we receive marketing approval for vonapanitase or any additional product candidates, we and our contract manufacturers will continue
to expend time, money and effort in all areas of regulatory compliance, including manufacturing, distribution, product surveillance,
post-marketing studies and quality control.
Vonapanitase may cause undesirable
side effects or have other properties that could delay or prevent their regulatory approval, limit the commercial profile of approved
labeling, or result in significant negative consequences following any potential marketing approval.
As with many pharmaceutical
and biological products, treatment with vonapanitase or any additional product candidates may produce undesirable side effects
or adverse reactions or events. These adverse events may occur despite our belief, based on our preclinical and clinical trials
to date, that vonapanitase has a favorable safety profile. For instance, vonapanitase shows a high degree of structural similarity
with other human serine proteases, which are proteins that cut other proteins to activate, inactivate or degrade these other proteins,
and it is theoretically possible that if anti-vonapanitase antibodies are developed that they could cross-react with one or more
of those other proteases because of the structural similarity, and prompt an adverse reaction. However, we have not seen any evidence
of such cross-reactivity in our preclinical or clinical trials to date.
Based on our Phase
2 and Phase 3 trials, adverse side effects that could occur with treatment with vonapanitase include fistula surgical incision
pain, venous stenosis, procedural pain, fistula thrombosis, steal syndrome and hypoesthesia. If any of these adverse events occur
in rates or severity exceeding placebo and unacceptable to regulatory authorities or IRBs, if anti-vonapanitase antibodies develop
and are associated with cross-reactivity to other proteases, or unknown serious events emerge, our clinical trials could be suspended
or terminated by us, IRBs, or the applicable regulatory authorities, and the FDA, the EMA or other foreign regulatory authorities
could order us to cease further development of, or deny approval of, vonapanitase or any additional product candidates for any
or all targeted indications. The product-related side effects could affect patient recruitment or the ability of enrolled patients
to complete the trial. If we elect or are required to delay, suspend or terminate any clinical trial of vonapanitase or any additional
product candidates, the commercial prospects of these product candidates will be harmed and our ability to generate product revenues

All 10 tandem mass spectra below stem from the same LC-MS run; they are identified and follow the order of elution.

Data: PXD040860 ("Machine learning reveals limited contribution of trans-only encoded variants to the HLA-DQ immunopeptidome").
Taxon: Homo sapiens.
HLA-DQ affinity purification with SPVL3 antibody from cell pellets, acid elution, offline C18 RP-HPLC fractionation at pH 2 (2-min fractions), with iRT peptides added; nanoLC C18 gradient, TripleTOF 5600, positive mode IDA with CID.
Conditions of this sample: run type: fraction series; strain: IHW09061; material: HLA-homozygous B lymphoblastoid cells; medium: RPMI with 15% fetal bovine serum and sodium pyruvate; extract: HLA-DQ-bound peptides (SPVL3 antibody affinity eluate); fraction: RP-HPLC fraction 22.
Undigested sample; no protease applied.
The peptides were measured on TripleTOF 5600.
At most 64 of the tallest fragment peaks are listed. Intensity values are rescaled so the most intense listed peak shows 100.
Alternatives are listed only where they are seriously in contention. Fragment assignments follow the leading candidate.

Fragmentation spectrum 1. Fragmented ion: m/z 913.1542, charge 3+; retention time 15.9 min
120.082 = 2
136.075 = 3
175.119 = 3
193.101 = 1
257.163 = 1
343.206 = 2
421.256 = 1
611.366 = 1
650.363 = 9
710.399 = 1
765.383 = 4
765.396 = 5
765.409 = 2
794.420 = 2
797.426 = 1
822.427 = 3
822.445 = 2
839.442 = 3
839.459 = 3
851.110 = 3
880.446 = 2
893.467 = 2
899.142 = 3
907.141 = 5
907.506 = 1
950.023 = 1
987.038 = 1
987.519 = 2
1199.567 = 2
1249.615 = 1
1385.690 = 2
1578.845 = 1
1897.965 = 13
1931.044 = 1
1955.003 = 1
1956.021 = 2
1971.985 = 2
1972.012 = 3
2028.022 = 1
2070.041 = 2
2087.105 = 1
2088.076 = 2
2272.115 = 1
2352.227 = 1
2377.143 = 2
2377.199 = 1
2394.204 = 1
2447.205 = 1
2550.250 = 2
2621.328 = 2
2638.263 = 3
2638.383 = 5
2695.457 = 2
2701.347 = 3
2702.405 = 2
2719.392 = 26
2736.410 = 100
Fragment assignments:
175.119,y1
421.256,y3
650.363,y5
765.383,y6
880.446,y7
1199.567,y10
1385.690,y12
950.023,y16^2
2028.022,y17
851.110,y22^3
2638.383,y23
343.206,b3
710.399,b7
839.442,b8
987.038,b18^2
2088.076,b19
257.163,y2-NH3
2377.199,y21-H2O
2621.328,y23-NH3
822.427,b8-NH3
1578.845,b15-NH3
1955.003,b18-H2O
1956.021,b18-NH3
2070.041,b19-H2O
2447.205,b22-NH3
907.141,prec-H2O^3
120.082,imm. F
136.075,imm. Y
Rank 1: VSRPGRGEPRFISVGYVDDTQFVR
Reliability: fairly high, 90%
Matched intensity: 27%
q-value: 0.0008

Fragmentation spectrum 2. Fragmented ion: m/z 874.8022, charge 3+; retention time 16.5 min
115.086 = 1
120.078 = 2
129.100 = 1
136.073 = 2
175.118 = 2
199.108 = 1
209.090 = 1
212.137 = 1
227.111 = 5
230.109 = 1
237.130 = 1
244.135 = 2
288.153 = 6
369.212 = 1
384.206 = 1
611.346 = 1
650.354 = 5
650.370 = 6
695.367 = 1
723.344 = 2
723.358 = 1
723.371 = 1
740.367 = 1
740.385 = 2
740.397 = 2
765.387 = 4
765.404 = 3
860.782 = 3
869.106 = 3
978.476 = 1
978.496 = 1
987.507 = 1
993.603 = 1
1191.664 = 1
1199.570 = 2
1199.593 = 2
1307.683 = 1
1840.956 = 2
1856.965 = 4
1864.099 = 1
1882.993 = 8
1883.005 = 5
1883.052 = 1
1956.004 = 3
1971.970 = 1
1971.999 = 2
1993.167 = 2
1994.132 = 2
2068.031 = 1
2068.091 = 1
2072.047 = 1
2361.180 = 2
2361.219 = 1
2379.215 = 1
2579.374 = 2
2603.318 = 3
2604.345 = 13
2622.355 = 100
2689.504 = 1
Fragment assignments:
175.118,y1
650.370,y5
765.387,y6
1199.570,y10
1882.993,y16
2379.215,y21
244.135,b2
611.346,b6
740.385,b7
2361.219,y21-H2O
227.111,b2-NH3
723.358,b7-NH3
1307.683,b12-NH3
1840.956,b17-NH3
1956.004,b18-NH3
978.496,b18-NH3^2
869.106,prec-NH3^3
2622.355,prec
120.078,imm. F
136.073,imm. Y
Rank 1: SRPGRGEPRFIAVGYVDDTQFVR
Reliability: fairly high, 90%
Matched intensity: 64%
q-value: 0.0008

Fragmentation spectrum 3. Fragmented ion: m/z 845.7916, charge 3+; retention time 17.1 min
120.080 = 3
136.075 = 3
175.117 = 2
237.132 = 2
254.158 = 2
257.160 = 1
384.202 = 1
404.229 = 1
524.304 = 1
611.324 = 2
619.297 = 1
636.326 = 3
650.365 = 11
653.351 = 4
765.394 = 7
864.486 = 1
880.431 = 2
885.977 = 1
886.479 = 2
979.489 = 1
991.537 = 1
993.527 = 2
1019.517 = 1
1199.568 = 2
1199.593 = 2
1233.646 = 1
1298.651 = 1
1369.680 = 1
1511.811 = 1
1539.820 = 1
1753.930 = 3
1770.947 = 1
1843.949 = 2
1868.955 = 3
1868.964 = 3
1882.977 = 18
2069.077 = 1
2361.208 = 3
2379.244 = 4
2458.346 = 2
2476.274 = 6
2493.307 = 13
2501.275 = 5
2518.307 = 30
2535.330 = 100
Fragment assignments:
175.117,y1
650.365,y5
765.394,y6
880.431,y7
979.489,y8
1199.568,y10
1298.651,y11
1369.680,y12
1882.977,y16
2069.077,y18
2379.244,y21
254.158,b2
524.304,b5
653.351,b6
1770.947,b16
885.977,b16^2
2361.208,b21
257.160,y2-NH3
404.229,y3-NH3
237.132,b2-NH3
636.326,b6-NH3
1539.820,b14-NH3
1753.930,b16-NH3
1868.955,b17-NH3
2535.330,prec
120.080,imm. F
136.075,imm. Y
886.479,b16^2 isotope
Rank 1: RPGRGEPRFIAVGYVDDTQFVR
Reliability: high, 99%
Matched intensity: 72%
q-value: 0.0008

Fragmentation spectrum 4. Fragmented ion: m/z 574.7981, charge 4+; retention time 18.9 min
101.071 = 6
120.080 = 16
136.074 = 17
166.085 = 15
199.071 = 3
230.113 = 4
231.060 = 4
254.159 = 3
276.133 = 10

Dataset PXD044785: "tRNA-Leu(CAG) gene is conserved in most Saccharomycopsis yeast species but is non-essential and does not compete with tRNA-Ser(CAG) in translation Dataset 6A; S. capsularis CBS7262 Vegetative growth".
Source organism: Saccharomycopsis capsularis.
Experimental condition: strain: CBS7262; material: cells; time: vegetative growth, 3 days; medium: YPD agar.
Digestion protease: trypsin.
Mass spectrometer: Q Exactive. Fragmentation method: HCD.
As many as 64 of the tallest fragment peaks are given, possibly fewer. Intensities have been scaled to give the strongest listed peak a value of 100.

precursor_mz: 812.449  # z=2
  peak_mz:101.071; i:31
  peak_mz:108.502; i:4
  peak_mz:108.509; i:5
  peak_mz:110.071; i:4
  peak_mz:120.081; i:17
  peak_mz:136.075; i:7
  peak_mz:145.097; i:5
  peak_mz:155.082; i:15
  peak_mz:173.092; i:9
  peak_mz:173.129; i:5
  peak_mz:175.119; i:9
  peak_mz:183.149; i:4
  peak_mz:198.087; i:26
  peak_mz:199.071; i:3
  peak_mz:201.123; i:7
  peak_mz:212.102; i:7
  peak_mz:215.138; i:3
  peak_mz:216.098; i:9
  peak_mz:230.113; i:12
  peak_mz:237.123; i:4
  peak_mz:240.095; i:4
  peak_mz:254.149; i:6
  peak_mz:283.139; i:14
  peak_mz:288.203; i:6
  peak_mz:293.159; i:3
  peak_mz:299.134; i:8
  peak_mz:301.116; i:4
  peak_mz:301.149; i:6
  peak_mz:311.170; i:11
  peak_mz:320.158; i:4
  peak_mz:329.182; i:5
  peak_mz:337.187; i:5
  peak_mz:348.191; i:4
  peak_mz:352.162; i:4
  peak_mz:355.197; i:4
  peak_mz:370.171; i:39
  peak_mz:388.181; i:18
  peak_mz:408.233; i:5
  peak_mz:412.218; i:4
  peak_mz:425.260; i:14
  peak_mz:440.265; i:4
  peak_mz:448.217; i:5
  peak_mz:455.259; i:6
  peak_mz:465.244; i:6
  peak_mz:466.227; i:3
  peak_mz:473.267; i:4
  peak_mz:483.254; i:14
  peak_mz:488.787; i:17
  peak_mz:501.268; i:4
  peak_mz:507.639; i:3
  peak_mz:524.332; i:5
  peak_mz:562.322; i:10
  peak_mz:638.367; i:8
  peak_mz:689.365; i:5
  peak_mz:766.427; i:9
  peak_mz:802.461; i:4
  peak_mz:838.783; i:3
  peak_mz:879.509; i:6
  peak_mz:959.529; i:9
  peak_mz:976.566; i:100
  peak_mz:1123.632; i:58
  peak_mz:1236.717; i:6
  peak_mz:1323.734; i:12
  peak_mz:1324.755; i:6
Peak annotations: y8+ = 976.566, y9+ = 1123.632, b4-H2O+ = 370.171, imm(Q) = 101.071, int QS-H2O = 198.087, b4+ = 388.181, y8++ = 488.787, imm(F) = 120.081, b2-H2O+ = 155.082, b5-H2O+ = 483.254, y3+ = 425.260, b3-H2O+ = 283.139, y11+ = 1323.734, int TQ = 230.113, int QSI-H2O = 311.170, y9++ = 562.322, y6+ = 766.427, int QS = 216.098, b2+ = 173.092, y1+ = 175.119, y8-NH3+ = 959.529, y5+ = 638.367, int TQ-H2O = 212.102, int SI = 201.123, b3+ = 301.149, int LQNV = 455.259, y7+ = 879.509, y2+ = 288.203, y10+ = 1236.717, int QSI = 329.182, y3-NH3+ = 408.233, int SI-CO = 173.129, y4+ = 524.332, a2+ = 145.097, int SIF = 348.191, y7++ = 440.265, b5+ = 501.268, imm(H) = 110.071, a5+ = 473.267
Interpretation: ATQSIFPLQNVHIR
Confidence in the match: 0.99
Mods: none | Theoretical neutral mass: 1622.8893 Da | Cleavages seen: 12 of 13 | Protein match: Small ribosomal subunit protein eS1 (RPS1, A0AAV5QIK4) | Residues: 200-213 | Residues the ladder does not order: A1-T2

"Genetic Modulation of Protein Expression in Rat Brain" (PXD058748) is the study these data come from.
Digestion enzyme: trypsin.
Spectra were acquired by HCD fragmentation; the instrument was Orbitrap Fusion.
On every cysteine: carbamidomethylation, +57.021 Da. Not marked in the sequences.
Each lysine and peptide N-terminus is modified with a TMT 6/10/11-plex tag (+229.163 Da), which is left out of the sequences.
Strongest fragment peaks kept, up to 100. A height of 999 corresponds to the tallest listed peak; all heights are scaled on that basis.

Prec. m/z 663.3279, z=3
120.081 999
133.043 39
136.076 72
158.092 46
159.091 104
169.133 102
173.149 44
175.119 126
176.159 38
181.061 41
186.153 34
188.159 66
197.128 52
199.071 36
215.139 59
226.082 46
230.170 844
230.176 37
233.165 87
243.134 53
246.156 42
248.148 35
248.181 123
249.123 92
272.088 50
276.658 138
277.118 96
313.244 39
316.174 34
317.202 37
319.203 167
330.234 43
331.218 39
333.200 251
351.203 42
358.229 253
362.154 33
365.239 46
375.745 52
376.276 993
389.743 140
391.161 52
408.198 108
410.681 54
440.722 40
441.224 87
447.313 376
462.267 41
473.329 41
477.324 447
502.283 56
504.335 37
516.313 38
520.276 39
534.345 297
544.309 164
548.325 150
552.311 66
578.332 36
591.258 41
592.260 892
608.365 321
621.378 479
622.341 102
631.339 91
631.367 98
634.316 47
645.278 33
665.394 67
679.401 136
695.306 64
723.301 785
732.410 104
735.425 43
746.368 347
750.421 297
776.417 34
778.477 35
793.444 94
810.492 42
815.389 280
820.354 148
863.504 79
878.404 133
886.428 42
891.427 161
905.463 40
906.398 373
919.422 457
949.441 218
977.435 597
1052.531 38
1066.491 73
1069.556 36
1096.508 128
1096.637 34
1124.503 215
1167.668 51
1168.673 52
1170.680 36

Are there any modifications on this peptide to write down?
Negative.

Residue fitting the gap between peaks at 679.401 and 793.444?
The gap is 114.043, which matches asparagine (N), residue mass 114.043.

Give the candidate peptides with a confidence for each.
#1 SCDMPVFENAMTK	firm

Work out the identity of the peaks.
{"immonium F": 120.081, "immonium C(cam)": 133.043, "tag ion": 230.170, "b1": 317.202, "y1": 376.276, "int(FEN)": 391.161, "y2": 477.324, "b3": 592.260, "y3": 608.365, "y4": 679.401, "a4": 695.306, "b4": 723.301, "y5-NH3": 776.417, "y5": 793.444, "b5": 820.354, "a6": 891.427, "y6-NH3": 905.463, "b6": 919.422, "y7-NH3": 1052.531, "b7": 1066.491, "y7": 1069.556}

from any of these product candidates will be delayed or eliminated.
In addition, even if
we were to obtain approval, regulatory authorities may approve any of our product candidates for fewer or more limited indications
than we request, including more limited patient populations, may require that contraindications, warnings or precautions be included
in the product labeling, including a boxed warning, may grant approval contingent on the performance of costly post-marketing clinical
trials or other post-market requirements, or may approve a product candidate with labeling that does not include the labeling claims
necessary or desirable for the successful commercialization of that product candidate. Any of these occurrences may harm our business,
financial condition and prospects significantly.
We may not be able to maintain orphan
drug designation or obtain or maintain orphan drug exclusivity for vonapanitase.
We have obtained orphan
drug designation from the FDA for vonapanitase. In the United States, under the Orphan Drug Act, the FDA may designate a product
as an orphan drug if it is intended to treat a rare disease or condition, which is generally defined as a patient population of
fewer than 200,000 individuals annually in the United States for a preventive drug. The first NDA or BLA applicant to receive FDA
approval for a particular drug or biologic to treat a particular disease with FDA orphan drug designation is entitled to a seven-year
exclusive marketing period in the United States for that product, for that indication. During the seven-year exclusivity period,
the FDA may not approve any other applications to market the same drug or biologic for the same disease, except in limited circumstances.
Orphan drug exclusivity may be lost if the FDA determines, among other reasons, that the request for designation was materially
defective or if the manufacturer is unable to assure sufficient quantity of the product to meet the needs of patients with the
rare disease or condition.
Even if we obtain
orphan drug exclusivity for vonapanitase, that exclusivity may not effectively protect the product from competition because different
products can be approved for the same condition. Even after an orphan product is approved, the FDA can subsequently approve a product
containing the same principal molecular structural features for the same condition if the FDA concludes that the later product
is clinically superior in that it is shown to be safer, more effective or makes a major contribution to patient care.
In response to a recent
court decision regarding the plain meaning of the exclusivity provision of the Orphan Drug Act and increased scrutiny by legislators,
the FDA may undertake a reevaluation of aspects of its orphan drug regulations and policies. We do not know if, when, or how the
FDA may change the orphan drug regulations and policies, and it is uncertain how any changes might affect our business. Depending
on what changes the FDA may make to its orphan drug regulations and policies, our business could be harmed.